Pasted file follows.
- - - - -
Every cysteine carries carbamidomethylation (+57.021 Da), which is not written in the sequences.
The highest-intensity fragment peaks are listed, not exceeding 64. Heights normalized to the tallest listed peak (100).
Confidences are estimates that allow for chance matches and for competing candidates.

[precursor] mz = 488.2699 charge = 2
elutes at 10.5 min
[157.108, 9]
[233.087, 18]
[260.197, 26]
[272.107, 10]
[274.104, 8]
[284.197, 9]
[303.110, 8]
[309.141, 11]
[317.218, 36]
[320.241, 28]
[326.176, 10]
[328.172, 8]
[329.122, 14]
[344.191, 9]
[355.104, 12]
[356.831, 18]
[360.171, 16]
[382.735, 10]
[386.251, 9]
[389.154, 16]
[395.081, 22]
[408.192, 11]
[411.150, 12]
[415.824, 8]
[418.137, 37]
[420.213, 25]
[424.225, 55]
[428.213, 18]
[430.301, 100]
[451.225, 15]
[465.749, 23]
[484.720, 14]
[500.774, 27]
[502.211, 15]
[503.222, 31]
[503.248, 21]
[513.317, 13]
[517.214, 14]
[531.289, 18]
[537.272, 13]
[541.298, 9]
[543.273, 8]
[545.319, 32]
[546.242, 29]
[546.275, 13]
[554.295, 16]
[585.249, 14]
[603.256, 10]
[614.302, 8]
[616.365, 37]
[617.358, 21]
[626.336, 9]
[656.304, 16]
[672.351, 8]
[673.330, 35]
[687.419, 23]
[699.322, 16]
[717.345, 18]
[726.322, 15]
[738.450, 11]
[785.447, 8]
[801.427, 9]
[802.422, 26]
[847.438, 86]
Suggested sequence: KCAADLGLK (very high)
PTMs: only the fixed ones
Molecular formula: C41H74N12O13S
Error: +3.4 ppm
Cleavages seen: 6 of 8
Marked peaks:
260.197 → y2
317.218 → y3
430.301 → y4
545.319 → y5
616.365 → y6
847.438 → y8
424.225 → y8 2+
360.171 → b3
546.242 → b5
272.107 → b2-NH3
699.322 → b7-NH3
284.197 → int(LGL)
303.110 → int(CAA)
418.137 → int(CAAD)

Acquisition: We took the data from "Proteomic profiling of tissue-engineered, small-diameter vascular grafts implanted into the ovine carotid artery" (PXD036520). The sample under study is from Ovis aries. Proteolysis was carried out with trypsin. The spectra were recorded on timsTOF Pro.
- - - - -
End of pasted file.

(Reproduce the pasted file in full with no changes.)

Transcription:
Every cysteine carries carbamidomethylation (+57.021 Da), which is not written in the sequences.
The highest-intensity fragment peaks are listed, not exceeding 64. Heights normalized to the tallest listed peak (100).
Confidences are estimates that allow for chance matches and for competing candidates.

[precursor] mz = 488.2699 charge = 2
elutes at 10.5 min
[157.108, 9]
[233.087, 18]
[260.197, 26]
[272.107, 10]
[274.104, 8]
[284.197, 9]
[303.110, 8]
[309.141, 11]
[317.218, 36]
[320.241, 28]
[326.176, 10]
[328.172, 8]
[329.122, 14]
[344.191, 9]
[355.104, 12]
[356.831, 18]
[360.171, 16]
[382.735, 10]
[386.251, 9]
[389.154, 16]
[395.081, 22]
[408.192, 11]
[411.150, 12]
[415.824, 8]
[418.137, 37]
[420.213, 25]
[424.225, 55]
[428.213, 18]
[430.301, 100]
[451.225, 15]
[465.749, 23]
[484.720, 14]
[500.774, 27]
[502.211, 15]
[503.222, 31]
[503.248, 21]
[513.317, 13]
[517.214, 14]
[531.289, 18]
[537.272, 13]
[541.298, 9]
[543.273, 8]
[545.319, 32]
[546.242, 29]
[546.275, 13]
[554.295, 16]
[585.249, 14]
[603.256, 10]
[614.302, 8]
[616.365, 37]
[617.358, 21]
[626.336, 9]
[656.304, 16]
[672.351, 8]
[673.330, 35]
[687.419, 23]
[699.322, 16]
[717.345, 18]
[726.322, 15]
[738.450, 11]
[785.447, 8]
[801.427, 9]
[802.422, 26]
[847.438, 86]
Suggested sequence: KCAADLGLK (very high)
PTMs: only the fixed ones
Molecular formula: C41H74N12O13S
Error: +3.4 ppm
Cleavages seen: 6 of 8
Marked peaks:
260.197 → y2
317.218 → y3
430.301 → y4
545.319 → y5
616.365 → y6
847.438 → y8
424.225 → y8 2+
360.171 → b3
546.242 → b5
272.107 → b2-NH3
699.322 → b7-NH3
284.197 → int(LGL)
303.110 → int(CAA)
418.137 → int(CAAD)

Acquisition: We took the data from "Proteomic profiling of tissue-engineered, small-diameter vascular grafts implanted into the ovine carotid artery" (PXD036520). The sample under study is from Ovis aries. Proteolysis was carried out with trypsin. The spectra were recorded on timsTOF Pro.